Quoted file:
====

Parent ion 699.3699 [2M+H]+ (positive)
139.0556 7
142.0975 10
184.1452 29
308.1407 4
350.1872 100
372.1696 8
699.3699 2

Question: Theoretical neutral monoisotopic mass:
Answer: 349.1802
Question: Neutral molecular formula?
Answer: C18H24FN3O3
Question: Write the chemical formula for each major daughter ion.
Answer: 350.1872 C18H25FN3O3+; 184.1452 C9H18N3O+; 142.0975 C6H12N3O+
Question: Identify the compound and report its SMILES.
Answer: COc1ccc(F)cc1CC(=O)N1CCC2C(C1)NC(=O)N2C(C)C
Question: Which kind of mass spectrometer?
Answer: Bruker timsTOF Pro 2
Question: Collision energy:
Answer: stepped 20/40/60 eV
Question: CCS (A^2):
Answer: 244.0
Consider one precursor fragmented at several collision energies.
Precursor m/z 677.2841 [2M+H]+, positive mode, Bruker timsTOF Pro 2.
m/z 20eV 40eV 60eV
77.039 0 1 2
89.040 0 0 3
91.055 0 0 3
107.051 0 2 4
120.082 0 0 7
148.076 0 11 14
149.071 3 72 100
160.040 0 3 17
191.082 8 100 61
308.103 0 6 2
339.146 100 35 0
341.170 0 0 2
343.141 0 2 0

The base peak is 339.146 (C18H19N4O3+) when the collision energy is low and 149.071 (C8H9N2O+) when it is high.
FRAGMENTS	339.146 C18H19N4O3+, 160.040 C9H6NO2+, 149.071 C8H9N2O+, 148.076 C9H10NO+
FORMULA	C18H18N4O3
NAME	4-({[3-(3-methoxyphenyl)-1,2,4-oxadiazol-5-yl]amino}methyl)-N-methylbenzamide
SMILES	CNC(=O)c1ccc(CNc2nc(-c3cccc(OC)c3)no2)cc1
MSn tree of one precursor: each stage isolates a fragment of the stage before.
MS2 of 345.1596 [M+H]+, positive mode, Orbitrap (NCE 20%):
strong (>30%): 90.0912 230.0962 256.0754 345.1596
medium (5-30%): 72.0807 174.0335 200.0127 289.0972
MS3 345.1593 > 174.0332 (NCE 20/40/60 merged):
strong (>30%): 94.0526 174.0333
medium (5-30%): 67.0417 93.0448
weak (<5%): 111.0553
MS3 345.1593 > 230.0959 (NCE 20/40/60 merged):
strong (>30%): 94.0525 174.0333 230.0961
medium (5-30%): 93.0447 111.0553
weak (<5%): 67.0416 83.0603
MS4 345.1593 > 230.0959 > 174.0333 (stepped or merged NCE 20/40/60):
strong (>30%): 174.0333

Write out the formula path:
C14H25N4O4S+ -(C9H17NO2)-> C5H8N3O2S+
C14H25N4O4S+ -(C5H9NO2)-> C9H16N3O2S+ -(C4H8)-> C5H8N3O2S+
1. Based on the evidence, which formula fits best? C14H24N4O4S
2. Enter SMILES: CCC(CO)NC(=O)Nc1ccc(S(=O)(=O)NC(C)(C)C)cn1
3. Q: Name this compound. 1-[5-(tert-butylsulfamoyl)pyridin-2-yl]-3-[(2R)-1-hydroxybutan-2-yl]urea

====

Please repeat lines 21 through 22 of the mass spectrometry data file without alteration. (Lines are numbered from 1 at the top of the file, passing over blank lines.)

Question: CCS (A^2):
Answer: 244.0